Virtually any herbs, veggies, or small perennials and annuals will grow in a pallet garden. Bear in mind that if you plant perennials, these long-lasting plants may eventually demolish the pallet’s wood and require a new fabric backing.
If you plan on propping the pallet up or hanging it from a wall, select a plant that dangles or climbs like trailing nasturtiums or morning glories (and use large caliber masonry screws to attach the pallet to the wall). Tomatoes are natural climbers too, as are cucumbers and gourds.
Related: 3 Ways To Build An Epic Vertical Garden Anywhere
Consider choosing groups of plants that have similar light and moisture requirements. A hummingbird pallet garden with a slightly shady aspect might have orange nasturtiums, a few bright impatiens, and some aromatic scarlet petunias cascading down the side. A bee-magnet pallet garden could double as a hot, sunny herb garden with lemon basil, hyssop, lavender, and trailing thyme. Even cooler, how about a moth pallet garden replete with night blooming flowers like the native evening primrose, some pale four o’clocks, and a moonflower vine cascading down the side?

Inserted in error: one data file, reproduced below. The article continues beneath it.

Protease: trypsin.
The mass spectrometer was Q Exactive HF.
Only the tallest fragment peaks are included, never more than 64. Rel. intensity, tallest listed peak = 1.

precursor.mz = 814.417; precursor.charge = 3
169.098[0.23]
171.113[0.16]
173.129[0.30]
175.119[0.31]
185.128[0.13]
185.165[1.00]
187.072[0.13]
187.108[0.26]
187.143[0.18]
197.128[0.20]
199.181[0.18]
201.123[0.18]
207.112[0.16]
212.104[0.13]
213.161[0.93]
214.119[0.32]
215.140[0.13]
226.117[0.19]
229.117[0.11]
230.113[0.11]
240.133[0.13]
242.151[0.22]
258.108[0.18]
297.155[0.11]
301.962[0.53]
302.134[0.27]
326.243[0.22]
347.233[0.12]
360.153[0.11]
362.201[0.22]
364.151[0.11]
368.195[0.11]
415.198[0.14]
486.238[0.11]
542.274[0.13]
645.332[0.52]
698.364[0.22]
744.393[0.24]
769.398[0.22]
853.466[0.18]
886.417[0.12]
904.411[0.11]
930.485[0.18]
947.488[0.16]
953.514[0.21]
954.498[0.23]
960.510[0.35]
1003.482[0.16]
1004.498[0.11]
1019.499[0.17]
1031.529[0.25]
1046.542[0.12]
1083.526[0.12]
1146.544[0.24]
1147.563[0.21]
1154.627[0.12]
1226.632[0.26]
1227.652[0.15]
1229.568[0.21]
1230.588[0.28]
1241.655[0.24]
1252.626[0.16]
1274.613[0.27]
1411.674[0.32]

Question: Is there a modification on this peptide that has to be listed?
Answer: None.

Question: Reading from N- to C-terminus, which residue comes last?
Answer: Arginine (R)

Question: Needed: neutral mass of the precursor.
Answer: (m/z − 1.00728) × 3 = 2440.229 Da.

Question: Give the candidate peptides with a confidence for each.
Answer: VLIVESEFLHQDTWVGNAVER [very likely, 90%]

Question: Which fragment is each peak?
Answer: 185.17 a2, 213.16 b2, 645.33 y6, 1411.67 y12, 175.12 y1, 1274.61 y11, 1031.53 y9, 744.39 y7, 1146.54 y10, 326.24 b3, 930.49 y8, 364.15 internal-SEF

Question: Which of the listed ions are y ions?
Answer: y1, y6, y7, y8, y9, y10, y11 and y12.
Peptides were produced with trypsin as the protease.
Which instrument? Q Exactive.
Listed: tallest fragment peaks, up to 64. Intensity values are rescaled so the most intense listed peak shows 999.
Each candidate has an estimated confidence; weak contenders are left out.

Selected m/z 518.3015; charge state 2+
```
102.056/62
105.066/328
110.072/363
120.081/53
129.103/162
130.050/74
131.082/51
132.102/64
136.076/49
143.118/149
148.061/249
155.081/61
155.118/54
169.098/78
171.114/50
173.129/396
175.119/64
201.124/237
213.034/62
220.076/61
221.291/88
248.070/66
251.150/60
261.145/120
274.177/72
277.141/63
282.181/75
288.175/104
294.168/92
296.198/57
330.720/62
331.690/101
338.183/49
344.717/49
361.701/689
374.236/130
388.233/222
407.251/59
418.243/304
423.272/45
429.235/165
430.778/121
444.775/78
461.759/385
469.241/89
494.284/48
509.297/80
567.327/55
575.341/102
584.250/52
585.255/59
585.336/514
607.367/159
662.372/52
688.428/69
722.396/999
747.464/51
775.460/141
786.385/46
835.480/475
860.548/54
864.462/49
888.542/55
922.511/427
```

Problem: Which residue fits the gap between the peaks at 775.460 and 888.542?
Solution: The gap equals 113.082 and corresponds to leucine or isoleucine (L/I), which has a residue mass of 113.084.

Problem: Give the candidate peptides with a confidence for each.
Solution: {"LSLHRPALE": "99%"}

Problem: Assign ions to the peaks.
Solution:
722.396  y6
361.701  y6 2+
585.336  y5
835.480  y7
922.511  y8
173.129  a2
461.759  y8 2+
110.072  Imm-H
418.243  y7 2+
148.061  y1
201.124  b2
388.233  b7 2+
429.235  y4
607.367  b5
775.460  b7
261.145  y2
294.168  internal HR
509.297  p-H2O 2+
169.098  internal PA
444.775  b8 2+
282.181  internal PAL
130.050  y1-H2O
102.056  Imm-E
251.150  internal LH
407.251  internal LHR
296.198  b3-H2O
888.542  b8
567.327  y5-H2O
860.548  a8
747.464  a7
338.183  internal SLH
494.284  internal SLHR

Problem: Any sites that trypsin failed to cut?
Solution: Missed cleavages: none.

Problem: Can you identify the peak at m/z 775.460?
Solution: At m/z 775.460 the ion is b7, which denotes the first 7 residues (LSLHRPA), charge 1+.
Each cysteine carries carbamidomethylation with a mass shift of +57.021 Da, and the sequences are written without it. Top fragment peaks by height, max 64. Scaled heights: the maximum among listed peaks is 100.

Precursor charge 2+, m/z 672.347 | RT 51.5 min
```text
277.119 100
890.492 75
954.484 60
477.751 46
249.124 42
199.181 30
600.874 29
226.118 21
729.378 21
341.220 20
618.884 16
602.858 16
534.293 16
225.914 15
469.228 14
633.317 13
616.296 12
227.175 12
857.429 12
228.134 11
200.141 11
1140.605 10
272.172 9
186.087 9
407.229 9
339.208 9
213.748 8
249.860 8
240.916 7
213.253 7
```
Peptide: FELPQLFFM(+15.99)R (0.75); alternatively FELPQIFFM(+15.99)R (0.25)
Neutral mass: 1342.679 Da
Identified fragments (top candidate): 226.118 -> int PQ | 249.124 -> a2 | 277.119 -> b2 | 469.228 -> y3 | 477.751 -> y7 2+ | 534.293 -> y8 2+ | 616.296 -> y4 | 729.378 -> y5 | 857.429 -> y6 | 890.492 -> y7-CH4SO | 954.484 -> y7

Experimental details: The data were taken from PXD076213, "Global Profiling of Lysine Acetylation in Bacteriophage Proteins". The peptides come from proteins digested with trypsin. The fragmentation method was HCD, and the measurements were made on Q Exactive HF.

You can even create a succulent pallet garden, but make sure these slower growing plants have time to develop roots before setting your garden upright—3 weeks should do it. (Here’s how to grow succulents).
Finally, after you plant your fruits, veggies, or flowers between the slats, remember the golden rule of these freely draining upright gardens: water, water, water!